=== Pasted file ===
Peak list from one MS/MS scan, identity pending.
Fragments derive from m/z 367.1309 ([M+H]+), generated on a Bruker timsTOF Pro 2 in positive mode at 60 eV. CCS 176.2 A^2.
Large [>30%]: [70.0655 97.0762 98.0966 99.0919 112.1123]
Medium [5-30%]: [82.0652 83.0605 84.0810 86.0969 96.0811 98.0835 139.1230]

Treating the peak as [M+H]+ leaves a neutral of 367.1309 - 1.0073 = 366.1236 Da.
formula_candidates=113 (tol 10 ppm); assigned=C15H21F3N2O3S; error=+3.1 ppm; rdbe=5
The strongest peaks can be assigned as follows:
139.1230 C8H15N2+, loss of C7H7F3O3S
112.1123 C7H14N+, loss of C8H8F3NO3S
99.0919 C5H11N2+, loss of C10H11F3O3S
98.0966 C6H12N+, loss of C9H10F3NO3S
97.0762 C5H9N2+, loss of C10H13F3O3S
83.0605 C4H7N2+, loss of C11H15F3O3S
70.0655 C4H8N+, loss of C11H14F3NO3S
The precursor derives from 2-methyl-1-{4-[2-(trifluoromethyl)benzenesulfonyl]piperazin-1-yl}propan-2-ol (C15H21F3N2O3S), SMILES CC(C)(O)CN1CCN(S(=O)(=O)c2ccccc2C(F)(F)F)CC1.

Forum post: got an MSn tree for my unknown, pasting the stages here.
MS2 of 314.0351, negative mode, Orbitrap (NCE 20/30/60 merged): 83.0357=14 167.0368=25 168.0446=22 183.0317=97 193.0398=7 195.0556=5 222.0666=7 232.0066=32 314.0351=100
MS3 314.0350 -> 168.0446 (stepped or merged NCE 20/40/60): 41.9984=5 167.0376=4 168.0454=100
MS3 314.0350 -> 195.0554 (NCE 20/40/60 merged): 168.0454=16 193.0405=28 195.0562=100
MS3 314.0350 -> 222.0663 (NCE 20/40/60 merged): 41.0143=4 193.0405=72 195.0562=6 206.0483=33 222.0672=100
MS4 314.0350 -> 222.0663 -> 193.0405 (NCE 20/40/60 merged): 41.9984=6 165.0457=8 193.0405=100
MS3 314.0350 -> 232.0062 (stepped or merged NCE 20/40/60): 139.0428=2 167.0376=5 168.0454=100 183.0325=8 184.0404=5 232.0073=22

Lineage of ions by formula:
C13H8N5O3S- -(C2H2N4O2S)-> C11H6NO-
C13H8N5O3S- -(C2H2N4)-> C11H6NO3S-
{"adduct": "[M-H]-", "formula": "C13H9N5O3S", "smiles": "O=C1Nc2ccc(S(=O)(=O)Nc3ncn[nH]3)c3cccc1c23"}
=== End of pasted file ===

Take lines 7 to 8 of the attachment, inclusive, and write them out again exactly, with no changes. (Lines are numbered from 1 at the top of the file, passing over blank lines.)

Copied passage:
The strongest peaks can be assigned as follows:
139.1230 C8H15N2+, loss of C7H7F3O3S